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Tortured Trees

I think that I shall never see
A billboard lovely as a tree.

Indeed, unless the billboards fall
I'll never see a tree at all.
- Ogden Nash


I think that I shall never see
A poem lovely as a tree.

A tree whose hungry mouth is prest
Against the earth's sweet flowing breast;

A tree that looks at God all day,
And lifts her leafy arms to pray;

A tree that may in Summer wear
A nest of robins in her hair;

Upon whose bosom snow has lain;
Who intimately lives with rain.

Poems are made by fools like me,
But only God can make a tree.

    – Joyce Kilmer


Joyce Kilmer's most famous poem has been parodied hundreds of times, probably for good reason. If a student submitted Kilmer's poem in class, he might have trouble getting a passing grade. Better critics than I have said that Kilmer would have matured well. But he was killed in action in World War I, so we'll never know. What we do know is that he was Vice President of Columbia University's Philolexian Society, a literary club for poets. We also know that that society sponsors the annual Joyce Kilmer Memorial Bad Poetry Contest, so at least somebody in the loop has a sense of humor (here's the 2008 winner, the lament of a lovestruck sophomore in Anatomy class). If you need a reminder of Kilmer's original verse, here it is. This story is really about trees, not poetry. In our travels, Barbara and I have seen a lot of trees, some more unusual than most. There are some that are simply awe-inspiring, like this large triplet on the lawn at Lake George's Battlefield Park in upstate New York. It's not likely that tree was there for the Battle of Lake George in 1755, but it has certainly seen a lot of tourists come and go.

The little logo next to the title is not a tortured tree. It's the outline of Connecticut's beloved Charter Oak. This tree stood on a hill on the property of George Wyllys, who was the Royal Governor of Connecticut in 1642. The colony's charter granted Connecticut the right to autonomous government without Crown interference, a most generous bequest. In 1687, the new king tried to confiscate the charter and thereby rescind this right, but shrewd colonists hid the document in a hollow in this tree. The King didn't last long, but the Charter did. It was eventually recovered, and served as the State Constitution until a new document was ratified in 1818. The Charter Oak became a cherished symbol of American independence. After the tree fell in a thunderstorm (1856), it was given a State funeral with much mourning. Some of its wood was used to make a chair that sits in a place of honor in the State Senate. It was estimated that the tree lived 1000 years.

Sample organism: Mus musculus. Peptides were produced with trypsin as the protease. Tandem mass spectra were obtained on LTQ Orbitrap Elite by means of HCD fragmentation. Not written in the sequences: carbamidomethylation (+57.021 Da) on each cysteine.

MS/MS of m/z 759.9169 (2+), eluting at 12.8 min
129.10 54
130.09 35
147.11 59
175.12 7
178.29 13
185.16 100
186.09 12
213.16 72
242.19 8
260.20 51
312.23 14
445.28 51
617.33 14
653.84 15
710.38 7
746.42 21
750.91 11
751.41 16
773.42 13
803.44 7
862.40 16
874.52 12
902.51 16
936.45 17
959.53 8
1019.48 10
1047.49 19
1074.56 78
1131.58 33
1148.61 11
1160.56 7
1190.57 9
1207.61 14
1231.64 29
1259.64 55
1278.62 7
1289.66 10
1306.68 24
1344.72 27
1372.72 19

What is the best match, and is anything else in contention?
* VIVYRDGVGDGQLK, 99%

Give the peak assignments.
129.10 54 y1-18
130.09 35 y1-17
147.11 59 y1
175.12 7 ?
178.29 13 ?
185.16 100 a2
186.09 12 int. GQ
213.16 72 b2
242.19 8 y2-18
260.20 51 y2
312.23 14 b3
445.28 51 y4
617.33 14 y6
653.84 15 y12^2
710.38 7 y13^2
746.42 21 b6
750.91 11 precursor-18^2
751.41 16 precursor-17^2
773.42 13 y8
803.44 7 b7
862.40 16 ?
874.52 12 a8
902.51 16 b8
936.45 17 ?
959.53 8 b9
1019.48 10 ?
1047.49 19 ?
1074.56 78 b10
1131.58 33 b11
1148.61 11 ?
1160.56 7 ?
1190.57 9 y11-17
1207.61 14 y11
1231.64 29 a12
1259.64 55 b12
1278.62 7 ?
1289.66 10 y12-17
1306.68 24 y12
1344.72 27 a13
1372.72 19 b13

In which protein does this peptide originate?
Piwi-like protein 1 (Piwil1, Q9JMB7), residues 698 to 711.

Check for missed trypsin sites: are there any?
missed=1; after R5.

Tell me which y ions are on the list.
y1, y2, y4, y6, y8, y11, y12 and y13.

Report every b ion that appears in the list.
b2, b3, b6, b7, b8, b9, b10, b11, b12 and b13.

One more normal tree, and then we'll get to a few oddballs. This crape myrtle graces the gardens that Frederick Law Olmstead designed for George Vanderbilt's mansion near Asheville, North Carolina. It's a lovely tree, even without its flowers or foliage. The reddish bark is kind of delicate, though.

Now here's a tree that can handle adversity. It's in the Grand Canyon of the Yellowstone, on the trail down to the Lower Falls. It's just a few minutes' walk from the Loop Road, so that trail gets a lot of use. Most people just walk on by in their rush to see the waterfall. The falls are spectacular, but this stubborn tree is impressive, too. How old is it? How much earth has eroded away since this tree was a seedling?

Trees thrive against the odds in urban settings, too. This one is growing right out of a wall that contains the River Stour in Canterbury, England. With walls like this on both sides, the river looks more like a canal at this point.